We’re aware of the darkening shape of Whitefield Plantation ahead. It’s close to a Trig Pillar, sporting a plaque explaining that it was adopted by the Ringwood and Fordingbridge Footpath Society in 1994. It’s recently been painted a lovely bright white, so the Society is looking after it well.

Joan is disappointed by Whitefield Plantation. She had been looking forward to meeting it, previously writing:

We had developed a fondness for Whitefield Plantation because it had served us in such good stead as a landmark and was so shapely and dignified. ‘One day,’ we said to ourselves, ‘we will climb those slopes and go and call on Whitefield Plantation.

Joan Begbie, Walking in the New Forest

Now, she thinks very differently.

Approached from behind it loses its symmetry, appearing elongated, and with a gap at one end so large that it gives the impression of one big and one small clump of trees instead of a united community.

Joan Begbie, Walking in the New Forest

Whether it’s the passage of time healing the asymmetry or simply not being able to see very far, I find myself disagreeing with Joan. I venture into Whitefield and no mist follows me, though looking out from the trees I can see only haze. I fancy that this is a world between worlds; that if I leave by another place on its boundary, I will find myself somewhere completely different. Just to be safe, I leave the trees by the same spot as I entered.

From inside Whitefield Plantation, peeping out from between the trees over a misty Ibsley Common

As we walk on, I find myself feeling sorry for the birds. They sound very subdued, and I spot a Stonechat looking very bedraggled and damp. We are all waiting for the sun.

The sun does start to make an occasional appearance, and finally begins to burn through the haze just as the track, to use Joan’s words, “dwindles to a tiny path almost hidden by the heather.” That hasn’t changed: do watch your step here, as the path is gravelly and downhill, and it’s easy to miss your step (I did, with a bruised knee and ankle to show for it). But…the way is lined with Milkwort, Bedstraw and Tormentil, and the familiar shape of Hasley Plantation is ahead, so it’s worth the scramble down.

Dockenswater

At the bottom, we meet Linwood Bog and Dockenswater, which is surrounded by kindly oak trees and is a lovely peaty coloured stream. The track passes over a sturdy wooden footbridge (Joan describes a plank bridge, so it’s obviously had an upgrade) and continues on to meet a cycle track (lined with lovely wild roses) which becomes a tarmac road – which for Joan was a “respectable, unadventurous and pretty gravel lane” – that bends sharp left towards Toms Farm.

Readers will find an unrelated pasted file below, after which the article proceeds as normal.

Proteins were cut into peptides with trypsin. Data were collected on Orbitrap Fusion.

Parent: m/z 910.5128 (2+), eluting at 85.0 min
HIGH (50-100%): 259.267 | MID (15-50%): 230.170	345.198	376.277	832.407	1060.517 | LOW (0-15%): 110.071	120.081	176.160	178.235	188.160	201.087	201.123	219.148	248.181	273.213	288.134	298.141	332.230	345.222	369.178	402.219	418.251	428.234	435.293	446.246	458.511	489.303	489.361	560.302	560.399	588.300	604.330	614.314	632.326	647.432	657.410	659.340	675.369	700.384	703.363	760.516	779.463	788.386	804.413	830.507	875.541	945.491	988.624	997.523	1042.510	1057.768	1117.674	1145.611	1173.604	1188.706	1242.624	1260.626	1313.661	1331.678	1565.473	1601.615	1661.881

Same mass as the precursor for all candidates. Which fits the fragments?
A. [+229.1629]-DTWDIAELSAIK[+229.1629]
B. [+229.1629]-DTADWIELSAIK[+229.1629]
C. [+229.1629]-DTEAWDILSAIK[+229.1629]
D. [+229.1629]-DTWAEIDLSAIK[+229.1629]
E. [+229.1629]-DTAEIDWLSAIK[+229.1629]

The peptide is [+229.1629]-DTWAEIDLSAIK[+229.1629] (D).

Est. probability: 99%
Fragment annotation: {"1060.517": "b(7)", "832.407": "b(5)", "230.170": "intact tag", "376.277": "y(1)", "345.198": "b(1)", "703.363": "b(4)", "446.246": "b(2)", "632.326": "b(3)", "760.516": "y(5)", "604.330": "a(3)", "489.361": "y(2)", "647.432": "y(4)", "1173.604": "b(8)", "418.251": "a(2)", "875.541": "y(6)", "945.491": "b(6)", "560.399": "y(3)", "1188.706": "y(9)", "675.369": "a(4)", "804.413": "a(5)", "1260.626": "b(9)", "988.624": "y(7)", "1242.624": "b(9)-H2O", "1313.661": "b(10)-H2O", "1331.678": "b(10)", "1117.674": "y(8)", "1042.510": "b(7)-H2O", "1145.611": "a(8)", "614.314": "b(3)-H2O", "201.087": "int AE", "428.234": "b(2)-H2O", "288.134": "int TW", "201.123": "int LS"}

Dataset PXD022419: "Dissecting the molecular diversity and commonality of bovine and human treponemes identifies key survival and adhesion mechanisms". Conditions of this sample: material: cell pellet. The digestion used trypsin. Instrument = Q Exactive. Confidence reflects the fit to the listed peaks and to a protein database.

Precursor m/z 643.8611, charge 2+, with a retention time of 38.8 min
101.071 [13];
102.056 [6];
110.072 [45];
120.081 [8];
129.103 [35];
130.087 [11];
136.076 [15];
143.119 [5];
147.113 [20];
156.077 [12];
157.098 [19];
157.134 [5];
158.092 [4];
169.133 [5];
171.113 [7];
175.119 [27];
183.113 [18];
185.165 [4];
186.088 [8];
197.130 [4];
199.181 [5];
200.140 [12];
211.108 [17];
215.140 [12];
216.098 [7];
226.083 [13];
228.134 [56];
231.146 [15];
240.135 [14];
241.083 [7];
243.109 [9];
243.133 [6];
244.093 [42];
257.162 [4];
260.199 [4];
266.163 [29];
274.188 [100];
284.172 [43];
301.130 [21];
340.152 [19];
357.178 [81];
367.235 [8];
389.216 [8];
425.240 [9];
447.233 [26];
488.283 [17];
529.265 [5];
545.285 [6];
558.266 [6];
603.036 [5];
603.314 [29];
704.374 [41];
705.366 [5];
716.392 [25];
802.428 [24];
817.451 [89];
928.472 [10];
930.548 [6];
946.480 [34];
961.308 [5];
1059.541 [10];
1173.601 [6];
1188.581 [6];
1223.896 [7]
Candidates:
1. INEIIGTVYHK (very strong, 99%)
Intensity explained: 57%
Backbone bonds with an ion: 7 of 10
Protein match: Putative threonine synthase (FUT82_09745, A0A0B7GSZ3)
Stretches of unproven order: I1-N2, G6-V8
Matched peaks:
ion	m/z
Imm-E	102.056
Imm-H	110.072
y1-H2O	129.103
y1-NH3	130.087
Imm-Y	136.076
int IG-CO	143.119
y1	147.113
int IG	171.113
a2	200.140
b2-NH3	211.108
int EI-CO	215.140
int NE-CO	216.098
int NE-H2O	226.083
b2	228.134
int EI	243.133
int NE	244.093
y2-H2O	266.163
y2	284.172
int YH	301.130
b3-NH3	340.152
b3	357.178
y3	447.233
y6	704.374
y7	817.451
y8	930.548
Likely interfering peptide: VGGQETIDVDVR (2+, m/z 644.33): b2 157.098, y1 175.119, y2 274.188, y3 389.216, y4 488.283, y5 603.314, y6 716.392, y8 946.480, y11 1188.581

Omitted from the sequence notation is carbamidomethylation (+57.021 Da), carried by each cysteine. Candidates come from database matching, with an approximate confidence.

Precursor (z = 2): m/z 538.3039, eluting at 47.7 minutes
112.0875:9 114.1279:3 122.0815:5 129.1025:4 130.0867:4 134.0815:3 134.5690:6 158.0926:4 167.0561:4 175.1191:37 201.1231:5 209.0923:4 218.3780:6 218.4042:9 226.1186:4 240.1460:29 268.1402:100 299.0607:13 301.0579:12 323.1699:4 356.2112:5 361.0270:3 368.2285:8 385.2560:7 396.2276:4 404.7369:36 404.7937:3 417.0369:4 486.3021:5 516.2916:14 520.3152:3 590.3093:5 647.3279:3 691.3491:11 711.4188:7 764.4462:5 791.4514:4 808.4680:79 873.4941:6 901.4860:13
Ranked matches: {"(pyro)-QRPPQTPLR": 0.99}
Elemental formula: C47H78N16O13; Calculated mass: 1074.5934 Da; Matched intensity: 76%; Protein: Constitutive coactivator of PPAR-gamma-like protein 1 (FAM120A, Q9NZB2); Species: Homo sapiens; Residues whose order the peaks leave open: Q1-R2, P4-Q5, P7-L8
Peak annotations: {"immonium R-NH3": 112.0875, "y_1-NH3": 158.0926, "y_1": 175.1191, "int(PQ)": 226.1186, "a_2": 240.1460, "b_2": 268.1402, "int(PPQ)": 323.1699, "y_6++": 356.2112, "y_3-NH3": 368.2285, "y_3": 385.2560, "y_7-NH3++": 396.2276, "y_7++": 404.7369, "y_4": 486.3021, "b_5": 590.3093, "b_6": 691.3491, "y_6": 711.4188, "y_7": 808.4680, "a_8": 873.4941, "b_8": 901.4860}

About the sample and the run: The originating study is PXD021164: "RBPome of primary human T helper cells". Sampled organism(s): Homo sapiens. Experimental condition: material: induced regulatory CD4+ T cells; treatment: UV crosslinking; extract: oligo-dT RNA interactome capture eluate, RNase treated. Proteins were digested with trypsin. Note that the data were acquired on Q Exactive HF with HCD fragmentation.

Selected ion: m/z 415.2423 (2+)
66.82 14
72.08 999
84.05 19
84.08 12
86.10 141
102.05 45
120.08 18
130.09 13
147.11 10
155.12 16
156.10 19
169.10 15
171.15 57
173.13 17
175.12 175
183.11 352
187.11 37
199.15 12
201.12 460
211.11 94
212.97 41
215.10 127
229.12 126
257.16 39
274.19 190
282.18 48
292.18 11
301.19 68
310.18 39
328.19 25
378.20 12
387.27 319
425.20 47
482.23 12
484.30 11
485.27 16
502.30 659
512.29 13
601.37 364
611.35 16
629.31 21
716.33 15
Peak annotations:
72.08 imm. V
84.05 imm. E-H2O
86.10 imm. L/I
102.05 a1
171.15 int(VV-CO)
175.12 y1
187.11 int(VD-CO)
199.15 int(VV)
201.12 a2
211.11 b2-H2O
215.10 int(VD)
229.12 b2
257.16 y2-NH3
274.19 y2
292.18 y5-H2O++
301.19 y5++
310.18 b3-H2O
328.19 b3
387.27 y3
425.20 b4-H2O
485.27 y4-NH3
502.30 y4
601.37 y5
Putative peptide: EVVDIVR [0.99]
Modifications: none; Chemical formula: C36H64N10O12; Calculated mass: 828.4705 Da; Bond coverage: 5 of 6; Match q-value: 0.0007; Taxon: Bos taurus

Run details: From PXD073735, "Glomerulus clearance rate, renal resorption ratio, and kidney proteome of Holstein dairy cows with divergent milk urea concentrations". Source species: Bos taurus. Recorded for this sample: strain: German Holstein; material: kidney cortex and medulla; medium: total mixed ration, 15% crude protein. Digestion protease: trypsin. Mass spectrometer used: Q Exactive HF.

It’s here that I part company from Joan, Bill and Mr Bundy. They’re off to Rockford Common and then on home to Ringwood, whereas I am heading back up to Ibsley Common. And hurray! – finally, the sun comes out properly and the last of the mist is gone.

I’ve planned a couple of detours along the way. Firstly, I take the footpath that passes from Toms to Appleslade Farm. This turns out to be a little adventure. In parts quite narrow and with a gate that’s hard to open and a rickety stile, it nonetheless ends up in a lovely narrow way in which you are wading through wildflowers – foxgloves, buttercups, thistles, plus lots of buzzing bumblebees. This emerges onto the road that travels between Moyles Court and Appleslade (this is a road I love to drive along, and it’s quite nice to walk along, too, as you can step up to the raised grassy verge). However, from here, I’d planned a second detour, which was even more of an adventure than the first.

Foxglove

A detour: Linwood Bog and the nature reserve

On the OS map, a track then a footpath heads northwards from the road and passes through Linwood Nature Reserve, owned by the Hampshire and Isle of Wight Wildlife Trust. The reserve is not open to members of the public without special permission, to protect its vulnerable habitat. According to the map, the footpath then continues up to Ibsley Common. The best laid schemes, and all that…

The first track and footpath are fine (though you have to hunt a bit for where the footpath leaves the track). The approach as the path enters the nature reserve sports a boardwalk, which continues on through most of the reserve. The restricted access means that the path is fenced on both sides, but you can still see a little way in. I spot willow, proud foxgloves, and a deer scrambles away to the right while a cuckoo calls, nearby but out of sight. Everything smells delightfully boggy. It is very peaceful, very beautiful, but I do feel a bit of an interloper. I don’t think many humans come this way. 

At the other end, I cross Dockenswater over a plank bridge with a single handrail, and back into Linwood Bog. Here, according to the map, the footpath should continue clearly on across the heath. Alas, no. I can see a sandy path a few hundred metres ahead, but between here and there it is all unremitting, boots-sinking-up-to-your-ankles bog. This is quite a delicate habitat, even before you begin to consider the ground nesting birds for which this would be a lovely place to brood. To reinforce the point, a Skylark soars overhead, singing away. There’s no decent choice but to turn around and return to the Appleslade to Moyles Court road. I do pause for a few moments to admire the sea of Sundew in the bog.

Round-leaved Sundew in Linwood Bog

I’m nearly back to the road, when a flutter of brilliant blue sidles into the vegetation nearby. This makes the backtracking more than worthwhile. It’s my first Silver-studded Blue butterfly of the year, and I’m thrilled.

The Silver-studded Blue (Plebejus argus) is found on heathland and by the coast, but is sadly one of the many butterflies that that is suffering a serious decline. The photograph is of the male I saw near Appleslade; females are more brown in colour, but still quietly pretty. Find out more about this lovely butterfly here.

Return to Ibsley Common

I continue westwards up the road, until I hit the footpath (a proper footpath this time) that crosses the eastern edge of Newlands Plantation and heads towards Ibsley Common and Mockbeggar. I cross Dockenswater yet again. Midges are dancing over the water in sharp-cornered shapes, and beyond the path is bordered by lovely ditches filled with Sundew, Crowfoot, Spearwort and Water Forget-me-not. Common Blue Damselflies flit through the undergrowth, accompanied by a single Broad-bodied Chaser, and a Meadow Pipit trills from bracken nearby.

A Meadow Pipit on Ibsley Common in the New Forest

A little later, back at the top of Ibsley Common, I get those views Joan promised me. The hills of Cranborne Chase rise to the west, and southwards I’m sure I’m seeing as far as the Purbecks. It’s lovely. Sheep’s-sorrel is painting the heathland a dusky red, and there’s a lonely tree surrounded by it not so far away.

This is a striking image to take home with me: the tree warmed by the sun, rooted in a sea of fiery sorrel. 

2 thoughts on “Ibsley Common and Dockenswater: hill, valley and mire